Mirror Sestet

The Mirror Sestet, created by Shelley A. Cephas, is a poem that can be
written in one or more stanzas of 6 lines each. The specific guidelines for
this form are as follows:
The first word of line 1 rhymes with the last word of line 1.
The first word of line 2 is the last word of line 1 and the
last word of line 2 is the 1st word of line 1.
The first word of line 3 rhymes with the last word of line 3.
The first word of line 4 is the last word of line 3 and the
last word of line 4 is the 1st word of line 3.
The first word of line 5 rhymes with the last word of line 5.
The first word of line 6 is the last word of line 5 and the
last word of line 6 is the 1st word of line 5.
The Mirror Sestet can also be written in non-rhyme.
All rules must be followed except there is no 1st and last word rhyming.
Example Poem
It Worked
“Turds like him can speak in fancy words.
Words that  promise much. Those phony turds.
Great gods I fell for it.”  Here I wait,
Wait for Merlin to do something great.
“Smile for then he’ll make it worth your while.
While there, he’ll match figure to your smile.”
Visual Template

Decquain

The Decuain (pronounced duck•won), created by Shelley A. Cephas, aka Shelly A on Allpoetry.
It is a short poem made up of 10 lines, which can be written on any subject.
There are 10 syllables per line and the poem is written in iambic pentameter.
There are 3 set choices of rhyme scheme:
ababbcbcaa, ababbcbcbb, or ababbcbccc
For a longer Decuain poem, add more stanzas for a double, triple, quatruple, etc. Decuain.

Example Poem

Leap to Lancelot 
















They thought they had me trapped– the silly fools.
But I’m an acrobat and dive with skill.
I do double twists into tiny pools.
I’ll foil their evil plans to rape and kill.
After a safe dive, which will be a thrill,
I’ ll be saved by Sir Lancelot by skiff.
He’s promised so I know he surely will.
His little boat was hidden by the cliff.
No maiden fair (and that does describe me,)
will Lancelot allow be lost at sea.
(c) Lawrencealot – April 18,2012
Visual Template

Octameter

Octameter, created by Shelley A. Cephas,
is a poem made up of 16 lines
divided into two stanzas of 8 lines each.
Each line has a syllable count of 5.
The set rhyme scheme is: abcdedfd ghcgigdd  (abcdedfdghcgigdd)
I found this form defined on Shadow Poetry.
Of all the poetry forms I have studied none has been affixed with a more misleading and potentially confusing name.
Example Poem

T-aint Octameter  (Octameter)

Most mis-named form seen–
the Octameter.
That’s a standard line
length measured in feet.
I ambs, trochees, such
which decide the beat.
Confusing girth with
length was not too neat.

It’s an octastitch.
Can’t quarrel at all.
If this form were mine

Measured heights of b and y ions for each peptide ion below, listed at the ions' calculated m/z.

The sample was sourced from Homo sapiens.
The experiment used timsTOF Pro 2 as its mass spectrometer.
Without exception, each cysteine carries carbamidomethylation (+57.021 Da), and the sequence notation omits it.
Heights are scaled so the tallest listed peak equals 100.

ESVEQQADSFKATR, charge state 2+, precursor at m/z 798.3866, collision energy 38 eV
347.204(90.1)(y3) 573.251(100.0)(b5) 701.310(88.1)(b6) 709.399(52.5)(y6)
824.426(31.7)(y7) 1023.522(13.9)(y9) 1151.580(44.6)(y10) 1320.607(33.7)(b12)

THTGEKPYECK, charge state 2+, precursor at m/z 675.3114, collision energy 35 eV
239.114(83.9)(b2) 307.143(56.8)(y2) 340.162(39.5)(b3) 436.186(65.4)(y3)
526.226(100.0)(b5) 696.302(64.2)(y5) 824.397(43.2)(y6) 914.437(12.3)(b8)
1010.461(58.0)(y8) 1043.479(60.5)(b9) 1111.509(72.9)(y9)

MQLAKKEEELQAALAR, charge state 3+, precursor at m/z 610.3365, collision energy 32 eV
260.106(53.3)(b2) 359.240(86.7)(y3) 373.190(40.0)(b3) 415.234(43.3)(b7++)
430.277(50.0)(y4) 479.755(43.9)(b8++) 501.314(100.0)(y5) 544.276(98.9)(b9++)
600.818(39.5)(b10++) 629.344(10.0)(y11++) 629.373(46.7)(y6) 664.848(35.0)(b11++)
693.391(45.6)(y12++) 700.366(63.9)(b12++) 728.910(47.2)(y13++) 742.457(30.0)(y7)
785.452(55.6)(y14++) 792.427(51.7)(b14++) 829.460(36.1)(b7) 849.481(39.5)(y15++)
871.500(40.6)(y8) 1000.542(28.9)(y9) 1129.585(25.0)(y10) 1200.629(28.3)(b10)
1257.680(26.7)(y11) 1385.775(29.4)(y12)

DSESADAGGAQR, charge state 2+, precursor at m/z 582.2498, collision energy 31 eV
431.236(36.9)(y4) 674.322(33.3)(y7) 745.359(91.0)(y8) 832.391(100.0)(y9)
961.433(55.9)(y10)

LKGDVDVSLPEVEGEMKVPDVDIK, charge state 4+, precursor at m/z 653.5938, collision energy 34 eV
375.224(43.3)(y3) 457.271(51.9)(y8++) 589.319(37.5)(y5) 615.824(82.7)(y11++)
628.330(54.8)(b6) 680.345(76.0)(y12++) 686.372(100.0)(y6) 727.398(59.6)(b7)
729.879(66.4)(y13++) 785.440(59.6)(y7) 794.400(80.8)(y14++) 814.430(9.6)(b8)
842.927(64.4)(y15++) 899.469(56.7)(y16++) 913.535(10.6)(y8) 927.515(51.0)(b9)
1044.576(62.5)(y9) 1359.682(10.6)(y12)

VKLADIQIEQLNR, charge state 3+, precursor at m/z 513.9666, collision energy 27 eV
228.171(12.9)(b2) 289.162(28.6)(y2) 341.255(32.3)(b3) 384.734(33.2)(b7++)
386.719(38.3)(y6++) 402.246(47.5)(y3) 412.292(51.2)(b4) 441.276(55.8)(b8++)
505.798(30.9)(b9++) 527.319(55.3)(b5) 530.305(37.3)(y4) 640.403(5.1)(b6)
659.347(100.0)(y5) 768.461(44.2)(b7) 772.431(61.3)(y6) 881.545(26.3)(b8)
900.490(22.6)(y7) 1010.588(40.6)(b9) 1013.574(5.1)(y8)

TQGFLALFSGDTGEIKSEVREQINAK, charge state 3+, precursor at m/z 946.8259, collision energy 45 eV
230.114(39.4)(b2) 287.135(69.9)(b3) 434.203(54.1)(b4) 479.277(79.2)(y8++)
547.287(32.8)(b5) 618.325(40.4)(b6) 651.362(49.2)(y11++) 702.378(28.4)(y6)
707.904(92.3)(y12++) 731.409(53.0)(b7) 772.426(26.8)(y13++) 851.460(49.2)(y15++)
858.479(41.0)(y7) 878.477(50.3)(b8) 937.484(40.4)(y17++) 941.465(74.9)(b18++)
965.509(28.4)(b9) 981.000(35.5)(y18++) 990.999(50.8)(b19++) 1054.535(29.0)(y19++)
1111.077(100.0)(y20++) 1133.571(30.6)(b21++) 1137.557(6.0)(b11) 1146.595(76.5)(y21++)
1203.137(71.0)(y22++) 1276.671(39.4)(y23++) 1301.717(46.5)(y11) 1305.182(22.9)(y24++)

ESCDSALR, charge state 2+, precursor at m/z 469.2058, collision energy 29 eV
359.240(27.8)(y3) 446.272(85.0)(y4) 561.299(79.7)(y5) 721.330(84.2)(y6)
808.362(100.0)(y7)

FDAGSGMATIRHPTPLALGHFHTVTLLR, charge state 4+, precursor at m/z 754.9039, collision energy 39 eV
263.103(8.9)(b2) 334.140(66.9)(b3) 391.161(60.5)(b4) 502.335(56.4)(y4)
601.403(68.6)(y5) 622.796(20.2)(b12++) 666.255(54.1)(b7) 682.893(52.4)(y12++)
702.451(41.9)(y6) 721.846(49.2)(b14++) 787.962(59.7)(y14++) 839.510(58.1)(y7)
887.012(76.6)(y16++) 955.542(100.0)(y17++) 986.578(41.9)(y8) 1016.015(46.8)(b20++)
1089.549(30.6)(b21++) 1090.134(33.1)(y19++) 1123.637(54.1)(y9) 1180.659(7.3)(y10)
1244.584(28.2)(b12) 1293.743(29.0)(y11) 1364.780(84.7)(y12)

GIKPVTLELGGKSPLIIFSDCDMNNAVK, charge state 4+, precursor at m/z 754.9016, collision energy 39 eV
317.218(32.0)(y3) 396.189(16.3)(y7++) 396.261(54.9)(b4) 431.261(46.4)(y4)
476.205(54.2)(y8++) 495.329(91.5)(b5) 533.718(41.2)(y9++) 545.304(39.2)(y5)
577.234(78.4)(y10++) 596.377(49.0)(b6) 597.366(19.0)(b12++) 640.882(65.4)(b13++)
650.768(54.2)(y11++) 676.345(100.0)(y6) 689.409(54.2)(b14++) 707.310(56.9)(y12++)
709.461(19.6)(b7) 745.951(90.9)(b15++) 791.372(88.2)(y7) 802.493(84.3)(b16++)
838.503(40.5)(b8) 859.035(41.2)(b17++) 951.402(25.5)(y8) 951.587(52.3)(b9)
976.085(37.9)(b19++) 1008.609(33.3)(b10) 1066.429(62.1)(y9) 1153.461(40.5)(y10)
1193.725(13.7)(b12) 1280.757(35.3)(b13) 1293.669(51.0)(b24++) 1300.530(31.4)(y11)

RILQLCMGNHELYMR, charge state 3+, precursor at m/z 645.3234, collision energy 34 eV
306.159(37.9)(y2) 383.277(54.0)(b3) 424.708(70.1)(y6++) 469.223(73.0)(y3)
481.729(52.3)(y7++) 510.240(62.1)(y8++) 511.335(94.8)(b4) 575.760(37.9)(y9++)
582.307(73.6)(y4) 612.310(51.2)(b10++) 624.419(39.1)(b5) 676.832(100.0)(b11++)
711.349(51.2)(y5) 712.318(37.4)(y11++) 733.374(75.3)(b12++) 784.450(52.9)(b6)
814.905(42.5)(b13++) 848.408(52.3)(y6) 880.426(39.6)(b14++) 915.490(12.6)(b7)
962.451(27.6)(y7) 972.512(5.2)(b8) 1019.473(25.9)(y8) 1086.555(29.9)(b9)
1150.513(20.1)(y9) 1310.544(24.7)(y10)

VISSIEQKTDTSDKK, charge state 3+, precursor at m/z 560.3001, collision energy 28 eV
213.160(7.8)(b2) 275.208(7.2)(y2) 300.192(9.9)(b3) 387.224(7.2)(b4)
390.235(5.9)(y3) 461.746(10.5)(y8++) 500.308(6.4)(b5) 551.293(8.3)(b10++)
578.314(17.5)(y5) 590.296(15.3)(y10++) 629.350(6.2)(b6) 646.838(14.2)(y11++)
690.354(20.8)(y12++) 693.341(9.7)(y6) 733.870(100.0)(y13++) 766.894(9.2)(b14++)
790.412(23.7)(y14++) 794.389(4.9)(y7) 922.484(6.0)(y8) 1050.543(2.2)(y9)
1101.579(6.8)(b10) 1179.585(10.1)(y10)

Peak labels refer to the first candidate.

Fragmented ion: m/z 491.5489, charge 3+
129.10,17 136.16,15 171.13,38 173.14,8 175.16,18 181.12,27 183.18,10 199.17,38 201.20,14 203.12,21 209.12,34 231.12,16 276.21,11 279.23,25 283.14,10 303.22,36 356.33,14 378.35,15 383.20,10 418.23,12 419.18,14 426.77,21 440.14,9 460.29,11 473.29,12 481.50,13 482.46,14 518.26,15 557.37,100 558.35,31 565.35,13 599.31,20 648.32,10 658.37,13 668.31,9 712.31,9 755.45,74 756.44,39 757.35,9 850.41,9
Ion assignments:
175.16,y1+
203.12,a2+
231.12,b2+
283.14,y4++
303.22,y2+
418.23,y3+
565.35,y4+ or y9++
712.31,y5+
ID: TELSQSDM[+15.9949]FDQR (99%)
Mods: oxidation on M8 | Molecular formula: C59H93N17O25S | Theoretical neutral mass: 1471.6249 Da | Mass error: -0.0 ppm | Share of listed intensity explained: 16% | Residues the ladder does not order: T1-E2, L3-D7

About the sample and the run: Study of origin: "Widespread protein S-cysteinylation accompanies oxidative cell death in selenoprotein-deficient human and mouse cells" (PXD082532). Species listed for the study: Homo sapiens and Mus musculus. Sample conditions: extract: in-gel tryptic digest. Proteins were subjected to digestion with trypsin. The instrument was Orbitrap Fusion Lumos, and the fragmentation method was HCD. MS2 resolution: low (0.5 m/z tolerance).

There’d be a name switch.
Say.. an octapent;
gone the need to bitch.
Current name is scat,
Cephas should fix that.

© Februrary 5, 2013

Visual Template

Trilonnet

Created by Shelley A. Cephas
A 14 line poem made up of four tercets and one rhyming couplet.
Meter: iambic tetrameter or iambic pentameter.
Each 3 line verse is an unrhymed triplet, but there is rhyming between the stanzas..
2 rhyme schemes: abcabcabcabcdd  or abccbaabccbadd

Example Poem

Little Brick Library

When I was young,  and that means wee,
My nearby library did astound.
I started stopping every day.

I’d roam the shelves from about  three
’til five o’clock or ’til I’d found
one book I could not put away.

It was wonderful they were free;
the best resource that I had found
and books had so darn much to say.

This was long ‘fore girls intrigued me.
The building was a good friend found,
where I’d rather hang-out than play.

Those short years opened wide the door.
to much I still plan to explore.

(c) Lawrencealot – May 4, 2012

Visual Template

Triquain

Triquain…created by Shelley Cephas,
A Triquain is a seven line poem with syllables in multiples of 3 as follows:
3, 6, 9, 12, 9, 6, 3 This form is always centered.
syllabic,3/6/9/12/9/6/3,unrhymed,7 lines
ALWAYS Centered
 
 
Example Poem:
 

Interim Heaven  (Triquain chain – Cephas) 

 
The puppy
brought to the hospital
where the boy was dying adopted
him on first sight.  The lad’s pain was subdued by drugs.
Nothing could subdue the instant joy
filling him as he hugged
The puppy.
 
The cancer
would not relent, and yet
the boy’s eyes were brighter than before
and he never cried another day.  The puppy
snuggled when he slept and licked his face;
played gently other times
with the boy.
 
When the boy
passed on while he slept, the
puppy knew and whined, parents wept.  In
tears a younger brother took the pup, who shut up
and licked away that boy’s tears.  Wiping
grief away, replacing
it with love.
 
(c) Lawrencealot – May 7,2012
 
 
Visual Template:

As it happened, the Triquain above was the first one that I encountered.
It was not however, the first form given the name.

• The Triquain, found in Berg’s Pathways for the Poet 1977 appears to be an attempt at combining the haiku and Crapsey cinquain. It was created by L. Stanley Cheney and referred to in both the Caulkins’ Handbook and Pathways. This form comes a little closer to the purpose of haiku than some other haiku wannabees. There is another invented form also called a Triquain that appeared on the internet about 25 years later written in a syllabic heptastich.

The Triquain is:
○ a tristich, a poem in 3 lines. It is composed in 3 units, L1 introduces the subject, L2 expands and leads into action, L3 is the enlightenment or question.
○ syllabic, with 2-7-7 syllable count per line.
○ Titled, unlike the haiku.

stud by Judi Van Gorder

newborn
leggy colt struggles to stand
first of many challenges

Pasted from http://www.poetrymagnumopus.com/index.php?showtopic=1188#triquain
My thanks to Judi Van Gorder for years of work on this fine PMO resource.

My example

Inquiry (Triquan-Cheney)

questions
preceding words, as babble
most unanswered before death

(c) Lawrencealot – October 29, 2014